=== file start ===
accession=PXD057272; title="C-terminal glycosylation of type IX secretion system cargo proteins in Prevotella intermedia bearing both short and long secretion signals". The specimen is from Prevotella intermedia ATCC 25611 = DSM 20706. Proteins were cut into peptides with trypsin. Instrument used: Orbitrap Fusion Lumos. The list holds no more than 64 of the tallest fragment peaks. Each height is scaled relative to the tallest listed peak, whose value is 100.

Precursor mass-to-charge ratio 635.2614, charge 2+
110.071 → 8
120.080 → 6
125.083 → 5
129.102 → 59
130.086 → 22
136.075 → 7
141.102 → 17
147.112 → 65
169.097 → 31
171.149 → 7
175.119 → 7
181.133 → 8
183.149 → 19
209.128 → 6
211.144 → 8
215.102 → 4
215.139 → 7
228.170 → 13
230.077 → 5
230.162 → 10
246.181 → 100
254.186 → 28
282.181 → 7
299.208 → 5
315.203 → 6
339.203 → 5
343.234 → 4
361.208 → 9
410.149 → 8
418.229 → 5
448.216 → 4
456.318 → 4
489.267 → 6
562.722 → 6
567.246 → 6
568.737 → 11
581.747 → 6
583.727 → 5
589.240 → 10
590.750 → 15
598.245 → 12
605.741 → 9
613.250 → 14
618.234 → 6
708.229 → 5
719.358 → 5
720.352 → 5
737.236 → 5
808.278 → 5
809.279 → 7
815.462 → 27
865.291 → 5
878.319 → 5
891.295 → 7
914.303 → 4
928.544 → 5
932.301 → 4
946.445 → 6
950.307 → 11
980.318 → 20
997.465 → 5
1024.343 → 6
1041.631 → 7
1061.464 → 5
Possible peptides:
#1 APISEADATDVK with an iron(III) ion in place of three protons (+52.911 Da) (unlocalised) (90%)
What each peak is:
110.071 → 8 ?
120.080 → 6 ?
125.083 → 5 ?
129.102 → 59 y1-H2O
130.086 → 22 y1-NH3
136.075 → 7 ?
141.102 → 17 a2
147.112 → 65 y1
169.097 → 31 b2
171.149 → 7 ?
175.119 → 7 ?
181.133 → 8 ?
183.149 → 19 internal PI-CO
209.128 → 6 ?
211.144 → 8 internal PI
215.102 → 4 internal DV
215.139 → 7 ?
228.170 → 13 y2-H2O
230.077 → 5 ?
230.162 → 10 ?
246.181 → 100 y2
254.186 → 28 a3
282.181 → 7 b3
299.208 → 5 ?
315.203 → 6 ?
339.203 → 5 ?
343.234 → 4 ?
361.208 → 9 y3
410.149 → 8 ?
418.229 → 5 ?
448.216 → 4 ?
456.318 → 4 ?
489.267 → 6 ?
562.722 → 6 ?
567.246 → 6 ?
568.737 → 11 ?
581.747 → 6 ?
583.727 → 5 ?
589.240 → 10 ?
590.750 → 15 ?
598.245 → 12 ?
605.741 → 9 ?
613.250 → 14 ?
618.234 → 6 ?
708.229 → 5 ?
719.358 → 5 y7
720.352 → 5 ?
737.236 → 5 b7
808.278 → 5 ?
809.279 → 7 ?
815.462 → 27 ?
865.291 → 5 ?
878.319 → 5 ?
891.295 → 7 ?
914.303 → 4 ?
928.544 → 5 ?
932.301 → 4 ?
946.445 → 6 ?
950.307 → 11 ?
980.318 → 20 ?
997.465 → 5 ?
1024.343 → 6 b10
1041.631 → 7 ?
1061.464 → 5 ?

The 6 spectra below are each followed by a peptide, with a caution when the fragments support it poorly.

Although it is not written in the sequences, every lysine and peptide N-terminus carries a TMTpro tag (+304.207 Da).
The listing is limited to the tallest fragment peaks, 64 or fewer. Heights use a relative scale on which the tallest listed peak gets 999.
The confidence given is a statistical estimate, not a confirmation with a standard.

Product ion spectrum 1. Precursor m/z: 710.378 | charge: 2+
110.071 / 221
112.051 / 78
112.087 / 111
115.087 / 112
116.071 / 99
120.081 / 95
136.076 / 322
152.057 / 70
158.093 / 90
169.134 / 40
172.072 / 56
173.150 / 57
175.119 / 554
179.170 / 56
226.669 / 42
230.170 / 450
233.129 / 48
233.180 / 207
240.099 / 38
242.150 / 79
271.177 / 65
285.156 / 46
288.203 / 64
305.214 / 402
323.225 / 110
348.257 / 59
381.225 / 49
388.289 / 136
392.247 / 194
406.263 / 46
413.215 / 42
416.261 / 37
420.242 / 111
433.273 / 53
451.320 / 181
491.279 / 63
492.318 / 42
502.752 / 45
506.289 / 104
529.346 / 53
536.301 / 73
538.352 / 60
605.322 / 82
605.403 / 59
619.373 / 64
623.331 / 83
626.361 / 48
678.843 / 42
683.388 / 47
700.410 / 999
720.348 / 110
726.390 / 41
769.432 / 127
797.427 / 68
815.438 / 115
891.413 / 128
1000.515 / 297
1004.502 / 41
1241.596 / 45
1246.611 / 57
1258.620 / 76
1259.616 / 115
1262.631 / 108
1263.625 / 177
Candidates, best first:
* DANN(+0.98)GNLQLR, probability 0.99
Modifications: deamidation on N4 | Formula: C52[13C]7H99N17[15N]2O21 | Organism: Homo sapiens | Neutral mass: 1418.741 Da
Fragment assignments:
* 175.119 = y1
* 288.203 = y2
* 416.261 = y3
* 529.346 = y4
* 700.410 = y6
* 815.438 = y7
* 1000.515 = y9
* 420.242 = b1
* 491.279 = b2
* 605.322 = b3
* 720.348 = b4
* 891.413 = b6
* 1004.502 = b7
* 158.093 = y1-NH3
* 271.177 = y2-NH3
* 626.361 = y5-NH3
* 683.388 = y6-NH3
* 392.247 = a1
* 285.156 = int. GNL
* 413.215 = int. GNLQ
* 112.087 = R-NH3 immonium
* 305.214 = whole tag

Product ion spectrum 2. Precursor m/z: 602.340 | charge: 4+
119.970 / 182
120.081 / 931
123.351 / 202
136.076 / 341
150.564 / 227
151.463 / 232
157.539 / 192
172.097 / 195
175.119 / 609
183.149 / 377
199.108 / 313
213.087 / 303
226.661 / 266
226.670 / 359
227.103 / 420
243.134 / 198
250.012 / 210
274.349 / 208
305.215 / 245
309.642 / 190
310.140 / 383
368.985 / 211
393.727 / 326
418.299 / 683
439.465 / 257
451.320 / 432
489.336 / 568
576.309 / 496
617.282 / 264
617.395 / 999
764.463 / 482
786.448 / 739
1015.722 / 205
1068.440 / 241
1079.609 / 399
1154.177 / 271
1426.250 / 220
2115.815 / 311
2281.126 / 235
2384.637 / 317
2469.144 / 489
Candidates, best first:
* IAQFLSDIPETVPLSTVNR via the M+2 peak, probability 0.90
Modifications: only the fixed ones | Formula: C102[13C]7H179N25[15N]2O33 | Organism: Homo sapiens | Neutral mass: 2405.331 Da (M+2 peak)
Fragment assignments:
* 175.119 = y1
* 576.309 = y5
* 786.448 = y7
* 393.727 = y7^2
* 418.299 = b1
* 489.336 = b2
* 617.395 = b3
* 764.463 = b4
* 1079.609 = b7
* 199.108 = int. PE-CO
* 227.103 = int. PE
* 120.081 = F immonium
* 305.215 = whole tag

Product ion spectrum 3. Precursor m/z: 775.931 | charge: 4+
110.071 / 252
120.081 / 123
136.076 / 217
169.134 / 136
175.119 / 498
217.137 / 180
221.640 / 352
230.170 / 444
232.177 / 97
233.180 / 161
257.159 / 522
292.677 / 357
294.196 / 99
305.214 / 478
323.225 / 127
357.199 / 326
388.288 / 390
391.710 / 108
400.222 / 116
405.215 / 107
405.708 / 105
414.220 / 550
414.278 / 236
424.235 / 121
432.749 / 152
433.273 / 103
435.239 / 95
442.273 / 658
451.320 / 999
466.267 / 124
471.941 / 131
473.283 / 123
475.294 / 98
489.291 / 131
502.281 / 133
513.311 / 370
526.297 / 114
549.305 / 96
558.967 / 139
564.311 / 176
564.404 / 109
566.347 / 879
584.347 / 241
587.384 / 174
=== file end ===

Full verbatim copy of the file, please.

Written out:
accession=PXD057272; title="C-terminal glycosylation of type IX secretion system cargo proteins in Prevotella intermedia bearing both short and long secretion signals". The specimen is from Prevotella intermedia ATCC 25611 = DSM 20706. Proteins were cut into peptides with trypsin. Instrument used: Orbitrap Fusion Lumos. The list holds no more than 64 of the tallest fragment peaks. Each height is scaled relative to the tallest listed peak, whose value is 100.

Precursor mass-to-charge ratio 635.2614, charge 2+
110.071 → 8
120.080 → 6
125.083 → 5
129.102 → 59
130.086 → 22
136.075 → 7
141.102 → 17
147.112 → 65
169.097 → 31
171.149 → 7
175.119 → 7
181.133 → 8
183.149 → 19
209.128 → 6
211.144 → 8
215.102 → 4
215.139 → 7
228.170 → 13
230.077 → 5
230.162 → 10
246.181 → 100
254.186 → 28
282.181 → 7
299.208 → 5
315.203 → 6
339.203 → 5
343.234 → 4
361.208 → 9
410.149 → 8
418.229 → 5
448.216 → 4
456.318 → 4
489.267 → 6
562.722 → 6
567.246 → 6
568.737 → 11
581.747 → 6
583.727 → 5
589.240 → 10
590.750 → 15
598.245 → 12
605.741 → 9
613.250 → 14
618.234 → 6
708.229 → 5
719.358 → 5
720.352 → 5
737.236 → 5
808.278 → 5
809.279 → 7
815.462 → 27
865.291 → 5
878.319 → 5
891.295 → 7
914.303 → 4
928.544 → 5
932.301 → 4
946.445 → 6
950.307 → 11
980.318 → 20
997.465 → 5
1024.343 → 6
1041.631 → 7
1061.464 → 5
Possible peptides:
#1 APISEADATDVK with an iron(III) ion in place of three protons (+52.911 Da) (unlocalised) (90%)
What each peak is:
110.071 → 8 ?
120.080 → 6 ?
125.083 → 5 ?
129.102 → 59 y1-H2O
130.086 → 22 y1-NH3
136.075 → 7 ?
141.102 → 17 a2
147.112 → 65 y1
169.097 → 31 b2
171.149 → 7 ?
175.119 → 7 ?
181.133 → 8 ?
183.149 → 19 internal PI-CO
209.128 → 6 ?
211.144 → 8 internal PI
215.102 → 4 internal DV
215.139 → 7 ?
228.170 → 13 y2-H2O
230.077 → 5 ?
230.162 → 10 ?
246.181 → 100 y2
254.186 → 28 a3
282.181 → 7 b3
299.208 → 5 ?
315.203 → 6 ?
339.203 → 5 ?
343.234 → 4 ?
361.208 → 9 y3
410.149 → 8 ?
418.229 → 5 ?
448.216 → 4 ?
456.318 → 4 ?
489.267 → 6 ?
562.722 → 6 ?
567.246 → 6 ?
568.737 → 11 ?
581.747 → 6 ?
583.727 → 5 ?
589.240 → 10 ?
590.750 → 15 ?
598.245 → 12 ?
605.741 → 9 ?
613.250 → 14 ?
618.234 → 6 ?
708.229 → 5 ?
719.358 → 5 y7
720.352 → 5 ?
737.236 → 5 b7
808.278 → 5 ?
809.279 → 7 ?
815.462 → 27 ?
865.291 → 5 ?
878.319 → 5 ?
891.295 → 7 ?
914.303 → 4 ?
928.544 → 5 ?
932.301 → 4 ?
946.445 → 6 ?
950.307 → 11 ?
980.318 → 20 ?
997.465 → 5 ?
1024.343 → 6 b10
1041.631 → 7 ?
1061.464 → 5 ?

The 6 spectra below are each followed by a peptide, with a caution when the fragments support it poorly.

Although it is not written in the sequences, every lysine and peptide N-terminus carries a TMTpro tag (+304.207 Da).
The listing is limited to the tallest fragment peaks, 64 or fewer. Heights use a relative scale on which the tallest listed peak gets 999.
The confidence given is a statistical estimate, not a confirmation with a standard.

Product ion spectrum 1. Precursor m/z: 710.378 | charge: 2+
110.071 / 221
112.051 / 78
112.087 / 111
115.087 / 112
116.071 / 99
120.081 / 95
136.076 / 322
152.057 / 70
158.093 / 90
169.134 / 40
172.072 / 56
173.150 / 57
175.119 / 554
179.170 / 56
226.669 / 42
230.170 / 450
233.129 / 48
233.180 / 207
240.099 / 38
242.150 / 79
271.177 / 65
285.156 / 46
288.203 / 64
305.214 / 402
323.225 / 110
348.257 / 59
381.225 / 49
388.289 / 136
392.247 / 194
406.263 / 46
413.215 / 42
416.261 / 37
420.242 / 111
433.273 / 53
451.320 / 181
491.279 / 63
492.318 / 42
502.752 / 45
506.289 / 104
529.346 / 53
536.301 / 73
538.352 / 60
605.322 / 82
605.403 / 59
619.373 / 64
623.331 / 83
626.361 / 48
678.843 / 42
683.388 / 47
700.410 / 999
720.348 / 110
726.390 / 41
769.432 / 127
797.427 / 68
815.438 / 115
891.413 / 128
1000.515 / 297
1004.502 / 41
1241.596 / 45
1246.611 / 57
1258.620 / 76
1259.616 / 115
1262.631 / 108
1263.625 / 177
Candidates, best first:
* DANN(+0.98)GNLQLR, probability 0.99
Modifications: deamidation on N4 | Formula: C52[13C]7H99N17[15N]2O21 | Organism: Homo sapiens | Neutral mass: 1418.741 Da
Fragment assignments:
* 175.119 = y1
* 288.203 = y2
* 416.261 = y3
* 529.346 = y4
* 700.410 = y6
* 815.438 = y7
* 1000.515 = y9
* 420.242 = b1
* 491.279 = b2
* 605.322 = b3
* 720.348 = b4
* 891.413 = b6
* 1004.502 = b7
* 158.093 = y1-NH3
* 271.177 = y2-NH3
* 626.361 = y5-NH3
* 683.388 = y6-NH3
* 392.247 = a1
* 285.156 = int. GNL
* 413.215 = int. GNLQ
* 112.087 = R-NH3 immonium
* 305.214 = whole tag

Product ion spectrum 2. Precursor m/z: 602.340 | charge: 4+
119.970 / 182
120.081 / 931
123.351 / 202
136.076 / 341
150.564 / 227
151.463 / 232
157.539 / 192
172.097 / 195
175.119 / 609
183.149 / 377
199.108 / 313
213.087 / 303
226.661 / 266
226.670 / 359
227.103 / 420
243.134 / 198
250.012 / 210
274.349 / 208
305.215 / 245
309.642 / 190
310.140 / 383
368.985 / 211
393.727 / 326
418.299 / 683
439.465 / 257
451.320 / 432
489.336 / 568
576.309 / 496
617.282 / 264
617.395 / 999
764.463 / 482
786.448 / 739
1015.722 / 205
1068.440 / 241
1079.609 / 399
1154.177 / 271
1426.250 / 220
2115.815 / 311
2281.126 / 235
2384.637 / 317
2469.144 / 489
Candidates, best first:
* IAQFLSDIPETVPLSTVNR via the M+2 peak, probability 0.90
Modifications: only the fixed ones | Formula: C102[13C]7H179N25[15N]2O33 | Organism: Homo sapiens | Neutral mass: 2405.331 Da (M+2 peak)
Fragment assignments:
* 175.119 = y1
* 576.309 = y5
* 786.448 = y7
* 393.727 = y7^2
* 418.299 = b1
* 489.336 = b2
* 617.395 = b3
* 764.463 = b4
* 1079.609 = b7
* 199.108 = int. PE-CO
* 227.103 = int. PE
* 120.081 = F immonium
* 305.215 = whole tag

Product ion spectrum 3. Precursor m/z: 775.931 | charge: 4+
110.071 / 252
120.081 / 123
136.076 / 217
169.134 / 136
175.119 / 498
217.137 / 180
221.640 / 352
230.170 / 444
232.177 / 97
233.180 / 161
257.159 / 522
292.677 / 357
294.196 / 99
305.214 / 478
323.225 / 127
357.199 / 326
388.288 / 390
391.710 / 108
400.222 / 116
405.215 / 107
405.708 / 105
414.220 / 550
414.278 / 236
424.235 / 121
432.749 / 152
433.273 / 103
435.239 / 95
442.273 / 658
451.320 / 999
466.267 / 124
471.941 / 131
473.283 / 123
475.294 / 98
489.291 / 131
502.281 / 133
513.311 / 370
526.297 / 114
549.305 / 96
558.967 / 139
564.311 / 176
564.404 / 109
566.347 / 879
584.347 / 241
587.384 / 174